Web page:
Another important thing to keep in mind is that S3 have eventual consistency is some scenarios. If we create a new object and try to access it right away from another availability zone Amazon can guarantee that the object will be there. This will cause a higher latency, though, since the operation needs to ensure all availability zones have been synced. When we make a PUT request to a file that already exists or a DELETE we might run into eventual consistency, which means that if we ask right away for that file the older version might be retrieved.


All buckets and objects are private by default. This means that if we don’t have an AWS account with the proper authorization we won’t be able to access the data stored. Even if someone manages to get the URL to access the object they still won’t be able to get the data since S3 has signed URLs. Sometimes we want to share the content with another people without they have an AWS account. What can be done in this scenario?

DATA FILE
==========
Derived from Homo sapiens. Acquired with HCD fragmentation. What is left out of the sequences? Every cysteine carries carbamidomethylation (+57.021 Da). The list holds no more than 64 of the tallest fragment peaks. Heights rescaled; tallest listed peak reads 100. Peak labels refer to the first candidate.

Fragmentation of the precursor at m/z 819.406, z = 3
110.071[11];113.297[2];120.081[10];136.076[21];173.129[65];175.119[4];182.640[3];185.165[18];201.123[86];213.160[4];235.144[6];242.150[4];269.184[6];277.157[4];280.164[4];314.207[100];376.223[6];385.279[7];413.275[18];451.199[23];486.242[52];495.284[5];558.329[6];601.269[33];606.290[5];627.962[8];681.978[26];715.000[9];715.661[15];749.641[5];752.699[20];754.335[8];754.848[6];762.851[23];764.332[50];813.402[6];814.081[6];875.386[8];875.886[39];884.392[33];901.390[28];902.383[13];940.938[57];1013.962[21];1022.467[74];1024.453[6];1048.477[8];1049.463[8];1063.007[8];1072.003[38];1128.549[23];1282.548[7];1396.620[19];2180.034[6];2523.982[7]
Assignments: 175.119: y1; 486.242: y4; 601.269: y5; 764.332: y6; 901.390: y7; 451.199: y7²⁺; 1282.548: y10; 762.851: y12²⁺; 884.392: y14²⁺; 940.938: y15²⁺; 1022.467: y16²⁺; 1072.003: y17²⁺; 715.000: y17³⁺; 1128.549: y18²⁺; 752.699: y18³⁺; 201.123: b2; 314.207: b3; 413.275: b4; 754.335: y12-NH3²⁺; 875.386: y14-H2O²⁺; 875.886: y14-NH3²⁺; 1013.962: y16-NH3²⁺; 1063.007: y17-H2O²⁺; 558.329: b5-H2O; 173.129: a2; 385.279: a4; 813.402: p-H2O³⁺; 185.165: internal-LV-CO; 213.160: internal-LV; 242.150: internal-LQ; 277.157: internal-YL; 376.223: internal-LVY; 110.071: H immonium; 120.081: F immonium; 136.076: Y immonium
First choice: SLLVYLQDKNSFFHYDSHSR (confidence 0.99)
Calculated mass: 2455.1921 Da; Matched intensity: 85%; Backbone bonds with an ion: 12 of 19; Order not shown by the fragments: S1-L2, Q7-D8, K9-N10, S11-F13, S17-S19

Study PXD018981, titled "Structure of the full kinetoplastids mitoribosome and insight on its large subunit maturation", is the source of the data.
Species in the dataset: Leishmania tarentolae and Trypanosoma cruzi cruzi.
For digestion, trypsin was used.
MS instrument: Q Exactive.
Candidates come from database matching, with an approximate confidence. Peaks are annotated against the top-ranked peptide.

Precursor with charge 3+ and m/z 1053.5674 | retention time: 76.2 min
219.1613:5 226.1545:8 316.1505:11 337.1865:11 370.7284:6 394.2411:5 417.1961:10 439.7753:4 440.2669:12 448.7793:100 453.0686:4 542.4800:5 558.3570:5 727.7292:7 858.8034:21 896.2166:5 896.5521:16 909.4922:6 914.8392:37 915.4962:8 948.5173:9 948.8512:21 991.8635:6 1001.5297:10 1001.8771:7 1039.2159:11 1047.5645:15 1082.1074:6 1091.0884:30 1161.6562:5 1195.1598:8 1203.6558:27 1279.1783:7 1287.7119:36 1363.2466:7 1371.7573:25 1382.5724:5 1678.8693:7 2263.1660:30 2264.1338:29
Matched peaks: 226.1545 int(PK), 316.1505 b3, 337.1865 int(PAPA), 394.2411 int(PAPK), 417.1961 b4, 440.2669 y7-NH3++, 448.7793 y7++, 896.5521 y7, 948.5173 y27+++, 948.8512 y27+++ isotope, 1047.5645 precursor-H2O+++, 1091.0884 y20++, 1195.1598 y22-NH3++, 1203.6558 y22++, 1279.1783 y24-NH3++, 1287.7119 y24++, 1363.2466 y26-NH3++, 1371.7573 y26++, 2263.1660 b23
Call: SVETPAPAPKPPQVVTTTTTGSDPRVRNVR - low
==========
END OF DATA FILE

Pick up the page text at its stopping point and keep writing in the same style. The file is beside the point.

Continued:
S3 allows us to change files to be available to anonymous users. This is done by granting a permission to Everyone open or download the specific file. What happens if we want only our site to display the content? In this case, if someone on the internet copies the link and post on their own website it shouldn’t work. To make it happen we can change the CORS configuration of the bucket. From there we can define what HTTP methods are accepted, which origins are allowed. These changes will make sure only the sites which have permission will access the content from the bucket.